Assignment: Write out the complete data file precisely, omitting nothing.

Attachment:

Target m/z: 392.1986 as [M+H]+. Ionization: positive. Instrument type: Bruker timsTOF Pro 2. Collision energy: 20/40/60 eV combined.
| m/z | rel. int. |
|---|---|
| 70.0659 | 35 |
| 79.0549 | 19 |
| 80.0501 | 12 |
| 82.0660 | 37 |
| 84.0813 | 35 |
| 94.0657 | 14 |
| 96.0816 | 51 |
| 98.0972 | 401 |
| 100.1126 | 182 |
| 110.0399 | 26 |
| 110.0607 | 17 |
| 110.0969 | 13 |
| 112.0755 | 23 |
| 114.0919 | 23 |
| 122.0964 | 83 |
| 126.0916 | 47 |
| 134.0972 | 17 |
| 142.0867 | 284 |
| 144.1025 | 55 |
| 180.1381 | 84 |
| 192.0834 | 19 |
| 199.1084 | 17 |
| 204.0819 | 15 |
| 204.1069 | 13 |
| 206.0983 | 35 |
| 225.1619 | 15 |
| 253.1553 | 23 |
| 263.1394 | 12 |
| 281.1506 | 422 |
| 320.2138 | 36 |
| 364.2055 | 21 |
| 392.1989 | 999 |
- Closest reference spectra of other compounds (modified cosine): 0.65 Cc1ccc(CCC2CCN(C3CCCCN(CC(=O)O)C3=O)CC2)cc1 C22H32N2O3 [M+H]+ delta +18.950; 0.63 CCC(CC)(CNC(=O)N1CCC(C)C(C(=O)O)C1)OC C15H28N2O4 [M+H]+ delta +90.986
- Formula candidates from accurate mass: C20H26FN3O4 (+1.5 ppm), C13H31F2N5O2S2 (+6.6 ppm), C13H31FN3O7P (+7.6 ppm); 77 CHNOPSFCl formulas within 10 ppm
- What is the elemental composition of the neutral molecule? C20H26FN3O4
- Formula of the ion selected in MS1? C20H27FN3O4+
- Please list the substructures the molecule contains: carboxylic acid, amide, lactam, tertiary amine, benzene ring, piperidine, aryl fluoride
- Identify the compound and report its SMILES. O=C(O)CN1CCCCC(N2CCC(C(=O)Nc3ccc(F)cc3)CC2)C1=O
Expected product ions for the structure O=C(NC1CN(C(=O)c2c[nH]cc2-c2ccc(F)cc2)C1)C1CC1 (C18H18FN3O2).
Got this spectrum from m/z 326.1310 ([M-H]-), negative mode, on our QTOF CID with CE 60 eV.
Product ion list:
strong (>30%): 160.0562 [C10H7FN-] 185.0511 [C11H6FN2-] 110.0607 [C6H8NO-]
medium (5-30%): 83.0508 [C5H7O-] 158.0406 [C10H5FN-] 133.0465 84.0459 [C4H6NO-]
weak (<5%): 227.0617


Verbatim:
Target m/z: 392.1986 as [M+H]+. Ionization: positive. Instrument type: Bruker timsTOF Pro 2. Collision energy: 20/40/60 eV combined.
| m/z | rel. int. |
|---|---|
| 70.0659 | 35 |
| 79.0549 | 19 |
| 80.0501 | 12 |
| 82.0660 | 37 |
| 84.0813 | 35 |
| 94.0657 | 14 |
| 96.0816 | 51 |
| 98.0972 | 401 |
| 100.1126 | 182 |
| 110.0399 | 26 |
| 110.0607 | 17 |
| 110.0969 | 13 |
| 112.0755 | 23 |
| 114.0919 | 23 |
| 122.0964 | 83 |
| 126.0916 | 47 |
| 134.0972 | 17 |
| 142.0867 | 284 |
| 144.1025 | 55 |
| 180.1381 | 84 |
| 192.0834 | 19 |
| 199.1084 | 17 |
| 204.0819 | 15 |
| 204.1069 | 13 |
| 206.0983 | 35 |
| 225.1619 | 15 |
| 253.1553 | 23 |
| 263.1394 | 12 |
| 281.1506 | 422 |
| 320.2138 | 36 |
| 364.2055 | 21 |
| 392.1989 | 999 |
- Closest reference spectra of other compounds (modified cosine): 0.65 Cc1ccc(CCC2CCN(C3CCCCN(CC(=O)O)C3=O)CC2)cc1 C22H32N2O3 [M+H]+ delta +18.950; 0.63 CCC(CC)(CNC(=O)N1CCC(C)C(C(=O)O)C1)OC C15H28N2O4 [M+H]+ delta +90.986
- Formula candidates from accurate mass: C20H26FN3O4 (+1.5 ppm), C13H31F2N5O2S2 (+6.6 ppm), C13H31FN3O7P (+7.6 ppm); 77 CHNOPSFCl formulas within 10 ppm
- What is the elemental composition of the neutral molecule? C20H26FN3O4
- Formula of the ion selected in MS1? C20H27FN3O4+
- Please list the substructures the molecule contains: carboxylic acid, amide, lactam, tertiary amine, benzene ring, piperidine, aryl fluoride
- Identify the compound and report its SMILES. O=C(O)CN1CCCCC(N2CCC(C(=O)Nc3ccc(F)cc3)CC2)C1=O
Expected product ions for the structure O=C(NC1CN(C(=O)c2c[nH]cc2-c2ccc(F)cc2)C1)C1CC1 (C18H18FN3O2).
Got this spectrum from m/z 326.1310 ([M-H]-), negative mode, on our QTOF CID with CE 60 eV.
Product ion list:
strong (>30%): 160.0562 [C10H7FN-] 185.0511 [C11H6FN2-] 110.0607 [C6H8NO-]
medium (5-30%): 83.0508 [C5H7O-] 158.0406 [C10H5FN-] 133.0465 84.0459 [C4H6NO-]
weak (<5%): 227.0617